2. 2. Chu, H., Li, M.H., Juan, S.H. and Chiou, W.Y. (2012) Effects of Transcutaneous Electrical Nerve Stimulation on Motion Sickness Induced by Rotary Chair: A Crossover Study. Journal of Alternative and Complementary Medicine, 18, 494-500.

  3. 3. Yüksek, J., Sezer, E., Aksu, M. and Erkokmaz, U. (2011) Transcutaneous Electrical Nerve Stimulation for Reduction of Pruritus in Macular Amyloidosis and Lichen Simplex. Journal of Dermatology, 38, 546-552.

  4. 4. Ozawa, M., Tsuchiyama, K., Gomi, R., Kurosaki, .F, Kawamoto, Y. and Aiba, S. (2006) Neuroselective Transcutaneous Electric Stimulation Reveals Body Area-Specific Differences in Itch Perception. Journal of the American Academy of Dermatology, 55, 996-1002.

  5. 5. Yang, F., Chung, C.Y., Wacnik, P.W., Carteret, A.F., McKelvy, A.D., Meyer, R.A., Raja, S.N. and Guan, Y. (2011) Electrical Stimulation at Distinct Peripheral Sites in Spinal Nerve Injured Rats Leads to Different Afferent Activation Profiles. Neuroscience Letters, 505, 52-57.

  6. 6. Gross, A., Langevin, P., Burnie, S.J., Bédard-Brochu, M.S., Empey, B., Dugas, E., Faber-Dobrescu, M., Andres, C., Graham, N., Goldsmith, C.H., Bronfort, G., Hoving, J.L. and LeBlanc, F. (2015) Manipulation and Mobilisation for Neck Pain Contrasted against an Inactive Control or Another Active Treatment. Cochrane Database of Systematic Reviews, 2015, Article ID: CD004249.

  7. 7. Escortell Mayor, E., Lebrijo Pérez, G., Pérez Martín, Y., Asúnsolo del Barco, A., Riesgo Fuertes, R., Saa Requejo, C. and TEMA-TENS Group (2008) Randomized Clinical Trial for Primary Care Patients with Neck Pain: Manual Therapy versus Electrical Stimulation. Atención Primaria, 40, 337-343.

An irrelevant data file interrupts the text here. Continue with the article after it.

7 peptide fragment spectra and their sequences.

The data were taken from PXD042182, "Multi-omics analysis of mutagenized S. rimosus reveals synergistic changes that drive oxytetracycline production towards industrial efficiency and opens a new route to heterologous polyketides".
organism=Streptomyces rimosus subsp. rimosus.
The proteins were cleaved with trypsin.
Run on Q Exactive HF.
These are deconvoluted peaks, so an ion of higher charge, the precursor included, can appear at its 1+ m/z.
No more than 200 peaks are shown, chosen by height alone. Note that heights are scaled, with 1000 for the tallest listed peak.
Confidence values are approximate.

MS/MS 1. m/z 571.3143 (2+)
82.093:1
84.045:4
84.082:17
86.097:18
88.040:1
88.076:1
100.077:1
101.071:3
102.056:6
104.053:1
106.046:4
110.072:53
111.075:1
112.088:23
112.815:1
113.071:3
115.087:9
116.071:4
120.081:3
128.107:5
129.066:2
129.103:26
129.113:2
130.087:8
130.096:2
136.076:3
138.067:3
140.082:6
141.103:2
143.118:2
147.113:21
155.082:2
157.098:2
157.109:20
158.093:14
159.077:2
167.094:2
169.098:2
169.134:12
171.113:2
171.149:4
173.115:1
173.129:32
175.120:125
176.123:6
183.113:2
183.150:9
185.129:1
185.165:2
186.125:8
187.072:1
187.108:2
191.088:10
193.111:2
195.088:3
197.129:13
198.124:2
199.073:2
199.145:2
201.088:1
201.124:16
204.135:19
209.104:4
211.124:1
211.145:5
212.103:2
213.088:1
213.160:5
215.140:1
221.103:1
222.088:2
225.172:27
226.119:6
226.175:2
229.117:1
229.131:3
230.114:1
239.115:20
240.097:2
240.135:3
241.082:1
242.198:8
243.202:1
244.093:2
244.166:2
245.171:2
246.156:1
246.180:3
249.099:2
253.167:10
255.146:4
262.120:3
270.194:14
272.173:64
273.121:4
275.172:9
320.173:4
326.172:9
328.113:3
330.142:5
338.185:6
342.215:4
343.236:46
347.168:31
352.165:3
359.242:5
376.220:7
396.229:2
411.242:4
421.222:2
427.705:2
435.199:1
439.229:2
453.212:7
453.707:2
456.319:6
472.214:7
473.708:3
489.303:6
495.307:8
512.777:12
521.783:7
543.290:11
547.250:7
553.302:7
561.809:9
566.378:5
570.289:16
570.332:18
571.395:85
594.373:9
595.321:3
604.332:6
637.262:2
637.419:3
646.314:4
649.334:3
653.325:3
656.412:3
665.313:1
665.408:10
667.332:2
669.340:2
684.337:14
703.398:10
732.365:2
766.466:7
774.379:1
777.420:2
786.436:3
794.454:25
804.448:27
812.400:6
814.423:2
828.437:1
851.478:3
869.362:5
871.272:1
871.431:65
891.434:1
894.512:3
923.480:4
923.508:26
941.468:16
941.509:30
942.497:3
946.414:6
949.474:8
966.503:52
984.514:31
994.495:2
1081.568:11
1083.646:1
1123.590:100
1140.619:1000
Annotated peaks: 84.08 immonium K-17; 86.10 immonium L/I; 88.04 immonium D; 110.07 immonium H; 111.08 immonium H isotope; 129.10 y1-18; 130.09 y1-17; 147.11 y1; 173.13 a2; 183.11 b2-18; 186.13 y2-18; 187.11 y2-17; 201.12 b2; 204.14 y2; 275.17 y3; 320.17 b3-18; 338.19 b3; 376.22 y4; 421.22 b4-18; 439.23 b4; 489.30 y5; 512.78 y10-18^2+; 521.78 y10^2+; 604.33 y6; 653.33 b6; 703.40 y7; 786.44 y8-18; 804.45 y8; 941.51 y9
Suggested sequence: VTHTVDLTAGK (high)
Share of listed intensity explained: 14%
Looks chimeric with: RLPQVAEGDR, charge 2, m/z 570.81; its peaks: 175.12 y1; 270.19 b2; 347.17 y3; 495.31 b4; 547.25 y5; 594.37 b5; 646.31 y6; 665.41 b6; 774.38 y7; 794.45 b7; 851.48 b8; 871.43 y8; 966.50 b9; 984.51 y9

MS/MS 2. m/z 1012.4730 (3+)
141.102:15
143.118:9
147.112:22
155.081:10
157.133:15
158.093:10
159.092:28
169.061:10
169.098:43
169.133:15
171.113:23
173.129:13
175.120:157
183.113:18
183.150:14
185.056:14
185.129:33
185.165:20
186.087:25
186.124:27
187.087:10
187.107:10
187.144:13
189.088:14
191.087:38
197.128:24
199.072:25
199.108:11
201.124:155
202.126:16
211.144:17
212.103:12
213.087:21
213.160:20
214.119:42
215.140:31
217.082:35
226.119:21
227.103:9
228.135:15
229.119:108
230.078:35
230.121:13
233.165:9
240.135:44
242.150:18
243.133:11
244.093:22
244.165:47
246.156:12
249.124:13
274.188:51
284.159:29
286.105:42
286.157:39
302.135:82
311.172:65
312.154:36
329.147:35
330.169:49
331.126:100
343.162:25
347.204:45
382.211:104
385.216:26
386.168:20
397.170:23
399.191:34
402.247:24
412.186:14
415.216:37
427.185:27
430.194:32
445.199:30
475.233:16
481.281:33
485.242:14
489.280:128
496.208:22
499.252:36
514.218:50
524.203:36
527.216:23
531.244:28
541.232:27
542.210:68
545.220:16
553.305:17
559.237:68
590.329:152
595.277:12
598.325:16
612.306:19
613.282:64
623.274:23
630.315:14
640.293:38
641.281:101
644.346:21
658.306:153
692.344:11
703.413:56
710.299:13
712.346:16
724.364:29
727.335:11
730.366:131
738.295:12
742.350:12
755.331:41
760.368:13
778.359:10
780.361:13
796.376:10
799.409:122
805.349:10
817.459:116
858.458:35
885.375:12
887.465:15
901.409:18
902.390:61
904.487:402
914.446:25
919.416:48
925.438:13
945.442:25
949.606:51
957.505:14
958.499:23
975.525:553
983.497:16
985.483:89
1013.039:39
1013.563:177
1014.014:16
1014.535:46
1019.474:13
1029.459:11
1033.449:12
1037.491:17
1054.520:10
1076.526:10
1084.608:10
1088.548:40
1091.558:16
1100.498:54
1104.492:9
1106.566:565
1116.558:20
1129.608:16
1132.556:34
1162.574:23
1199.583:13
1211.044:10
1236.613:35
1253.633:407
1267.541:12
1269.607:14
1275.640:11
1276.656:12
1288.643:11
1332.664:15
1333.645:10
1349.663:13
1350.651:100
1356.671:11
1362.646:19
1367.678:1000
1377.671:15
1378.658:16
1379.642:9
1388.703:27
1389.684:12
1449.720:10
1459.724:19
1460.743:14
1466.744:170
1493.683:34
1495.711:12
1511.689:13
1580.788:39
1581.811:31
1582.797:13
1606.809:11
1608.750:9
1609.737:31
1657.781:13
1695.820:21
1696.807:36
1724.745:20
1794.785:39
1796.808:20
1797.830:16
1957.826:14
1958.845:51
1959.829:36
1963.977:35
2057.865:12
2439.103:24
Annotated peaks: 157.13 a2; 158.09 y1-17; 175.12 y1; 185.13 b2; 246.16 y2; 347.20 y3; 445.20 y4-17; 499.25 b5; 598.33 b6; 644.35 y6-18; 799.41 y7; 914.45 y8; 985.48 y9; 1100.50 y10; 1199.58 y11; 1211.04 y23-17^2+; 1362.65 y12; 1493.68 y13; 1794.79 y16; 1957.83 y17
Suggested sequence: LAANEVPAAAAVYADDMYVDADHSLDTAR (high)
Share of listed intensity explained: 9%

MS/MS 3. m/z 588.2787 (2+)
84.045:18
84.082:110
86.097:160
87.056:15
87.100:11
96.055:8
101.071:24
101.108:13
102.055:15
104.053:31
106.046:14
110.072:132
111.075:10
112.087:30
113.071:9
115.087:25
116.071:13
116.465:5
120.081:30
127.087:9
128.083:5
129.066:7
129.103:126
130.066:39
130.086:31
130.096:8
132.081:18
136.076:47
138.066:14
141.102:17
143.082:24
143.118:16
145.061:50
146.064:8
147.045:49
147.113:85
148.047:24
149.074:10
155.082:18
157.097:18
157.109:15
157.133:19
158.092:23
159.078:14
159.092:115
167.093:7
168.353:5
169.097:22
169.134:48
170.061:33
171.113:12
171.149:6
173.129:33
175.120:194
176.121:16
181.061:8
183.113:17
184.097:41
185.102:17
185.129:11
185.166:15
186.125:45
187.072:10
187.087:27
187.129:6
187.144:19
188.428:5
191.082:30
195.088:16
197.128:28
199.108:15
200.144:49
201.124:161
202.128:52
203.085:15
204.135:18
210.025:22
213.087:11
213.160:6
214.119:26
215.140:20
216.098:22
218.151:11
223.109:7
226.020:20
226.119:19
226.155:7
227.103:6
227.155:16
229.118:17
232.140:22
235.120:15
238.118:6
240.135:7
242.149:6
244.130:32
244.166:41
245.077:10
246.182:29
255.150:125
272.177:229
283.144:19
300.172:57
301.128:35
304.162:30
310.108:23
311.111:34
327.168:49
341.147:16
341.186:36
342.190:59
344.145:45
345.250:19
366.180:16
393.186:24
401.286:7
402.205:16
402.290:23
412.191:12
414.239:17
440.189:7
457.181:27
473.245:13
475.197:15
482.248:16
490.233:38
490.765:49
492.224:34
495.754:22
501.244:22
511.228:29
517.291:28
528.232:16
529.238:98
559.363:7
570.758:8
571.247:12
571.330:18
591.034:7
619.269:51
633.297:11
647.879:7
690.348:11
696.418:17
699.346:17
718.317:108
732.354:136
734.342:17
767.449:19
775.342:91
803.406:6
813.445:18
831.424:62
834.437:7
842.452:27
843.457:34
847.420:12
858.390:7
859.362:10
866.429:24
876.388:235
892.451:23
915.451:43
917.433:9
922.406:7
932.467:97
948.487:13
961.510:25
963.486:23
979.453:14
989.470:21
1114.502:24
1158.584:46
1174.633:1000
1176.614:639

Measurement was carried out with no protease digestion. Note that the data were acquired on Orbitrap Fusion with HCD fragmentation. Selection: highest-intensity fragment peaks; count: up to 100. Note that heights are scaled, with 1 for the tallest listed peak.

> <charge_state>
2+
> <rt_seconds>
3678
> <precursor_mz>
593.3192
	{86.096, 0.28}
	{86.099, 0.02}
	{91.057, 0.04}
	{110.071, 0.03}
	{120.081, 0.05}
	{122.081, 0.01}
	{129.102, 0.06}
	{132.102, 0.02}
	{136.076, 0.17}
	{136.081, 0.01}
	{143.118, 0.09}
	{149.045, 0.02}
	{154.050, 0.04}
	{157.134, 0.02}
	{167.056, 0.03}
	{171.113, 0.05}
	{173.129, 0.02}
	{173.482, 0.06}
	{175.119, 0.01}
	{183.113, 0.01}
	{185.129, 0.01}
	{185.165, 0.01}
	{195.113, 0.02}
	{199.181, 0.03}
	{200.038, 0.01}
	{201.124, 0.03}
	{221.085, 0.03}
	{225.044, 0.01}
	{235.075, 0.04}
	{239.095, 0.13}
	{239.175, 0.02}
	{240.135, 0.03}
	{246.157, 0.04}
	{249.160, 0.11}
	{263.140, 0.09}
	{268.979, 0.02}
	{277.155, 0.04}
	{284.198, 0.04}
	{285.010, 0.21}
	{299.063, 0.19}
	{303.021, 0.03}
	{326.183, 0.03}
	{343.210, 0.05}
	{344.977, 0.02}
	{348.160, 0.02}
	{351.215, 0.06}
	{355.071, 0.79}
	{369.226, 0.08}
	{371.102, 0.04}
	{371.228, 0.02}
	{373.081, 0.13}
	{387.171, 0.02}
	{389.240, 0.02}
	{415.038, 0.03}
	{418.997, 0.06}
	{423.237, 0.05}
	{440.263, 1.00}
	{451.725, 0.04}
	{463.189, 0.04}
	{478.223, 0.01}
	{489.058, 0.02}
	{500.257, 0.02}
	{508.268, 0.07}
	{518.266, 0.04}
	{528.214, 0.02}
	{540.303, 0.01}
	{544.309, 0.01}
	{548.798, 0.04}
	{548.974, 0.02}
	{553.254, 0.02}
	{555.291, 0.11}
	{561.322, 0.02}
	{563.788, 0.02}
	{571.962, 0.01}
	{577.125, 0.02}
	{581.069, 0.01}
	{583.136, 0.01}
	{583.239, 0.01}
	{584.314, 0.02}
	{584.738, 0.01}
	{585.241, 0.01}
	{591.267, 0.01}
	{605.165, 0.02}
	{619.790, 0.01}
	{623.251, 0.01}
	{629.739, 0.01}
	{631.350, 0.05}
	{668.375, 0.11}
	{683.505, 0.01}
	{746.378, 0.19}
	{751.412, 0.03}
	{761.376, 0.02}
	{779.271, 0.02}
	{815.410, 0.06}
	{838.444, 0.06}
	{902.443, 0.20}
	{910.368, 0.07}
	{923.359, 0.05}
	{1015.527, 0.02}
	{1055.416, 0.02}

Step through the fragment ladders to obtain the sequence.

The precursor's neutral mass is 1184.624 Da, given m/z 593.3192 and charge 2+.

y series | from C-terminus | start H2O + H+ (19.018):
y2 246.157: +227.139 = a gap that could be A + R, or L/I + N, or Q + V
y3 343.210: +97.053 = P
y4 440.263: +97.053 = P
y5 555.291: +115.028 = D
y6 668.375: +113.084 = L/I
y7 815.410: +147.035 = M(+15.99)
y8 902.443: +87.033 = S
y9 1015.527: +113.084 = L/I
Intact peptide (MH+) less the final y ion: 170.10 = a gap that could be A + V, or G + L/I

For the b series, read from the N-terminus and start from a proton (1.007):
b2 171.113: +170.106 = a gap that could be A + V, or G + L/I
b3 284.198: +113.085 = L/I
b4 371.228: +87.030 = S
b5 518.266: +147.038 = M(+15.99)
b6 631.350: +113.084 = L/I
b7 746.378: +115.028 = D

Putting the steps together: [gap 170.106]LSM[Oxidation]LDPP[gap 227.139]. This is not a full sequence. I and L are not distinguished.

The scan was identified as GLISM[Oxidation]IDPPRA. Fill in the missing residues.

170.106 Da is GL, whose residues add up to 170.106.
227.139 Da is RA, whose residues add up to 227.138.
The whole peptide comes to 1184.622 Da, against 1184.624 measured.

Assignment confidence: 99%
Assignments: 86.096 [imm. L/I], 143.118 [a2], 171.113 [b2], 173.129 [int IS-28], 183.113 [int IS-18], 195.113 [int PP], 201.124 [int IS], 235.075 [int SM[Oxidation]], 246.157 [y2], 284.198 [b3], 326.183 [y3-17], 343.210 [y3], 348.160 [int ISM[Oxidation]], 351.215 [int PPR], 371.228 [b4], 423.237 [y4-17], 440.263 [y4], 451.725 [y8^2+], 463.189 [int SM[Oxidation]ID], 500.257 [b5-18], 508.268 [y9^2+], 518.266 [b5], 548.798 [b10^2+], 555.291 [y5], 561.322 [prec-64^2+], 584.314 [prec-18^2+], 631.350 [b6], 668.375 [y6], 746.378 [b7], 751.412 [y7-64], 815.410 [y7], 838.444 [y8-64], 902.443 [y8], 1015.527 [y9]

8. 8. Schabrun, S.M., Cannan, A., Mullens, R., Dunphy, M., Pearson, T., Lau, C. and Chipchase, L.S. (2012) The Effect of Interactive Neurostimulation Therapy on Myofascial Trigger Points Associated with Mechanical Neck Pain: A Preliminary Randomized, Sham-Controlled Trial. Journal of Alternative and Complementary Medicine, 18, 946-952.

  9. 9. Mysliwiec, A., Saulicz, E., Kuszewski, M., Wolny, T., Saulicz, M. and Knapik, A. (2012) The Effect of Saunders Traction and Transcutaneous Electrical Nerve Stimulation on the Cervical Spine Range of Motion in Patients Reporting Neck Pain—Pilot Study. Ortopedia Traumatologia Rehabilitacja, 14, 515-524.

  10. 10. Karakaya, I.C., Karakaya, M.G., Ergun, E., Elmali, S. and Firat, T. (2014) Effects of Different Frequencies of Conventional Transcutaneous Electrical Nerve Stimulation on Pressure Pain Threshold and Tolerance. Journal of Back and Musculoskeletal Rehabilitation, 27, 197-201.

  11. 11. DeSantana, J.M., Da Silva, L.F., De Resende, M.A. and Sluka, K.A. (2009) Transcutaneous Electrical Nerve Stimulation at Both High and Low Frequencies Activates Ventrolateral Periaqueductal Grey to Decrease Mechanical Hyperalgesia in Arthritic Rats. Neuroscience, 163, 1233-1241.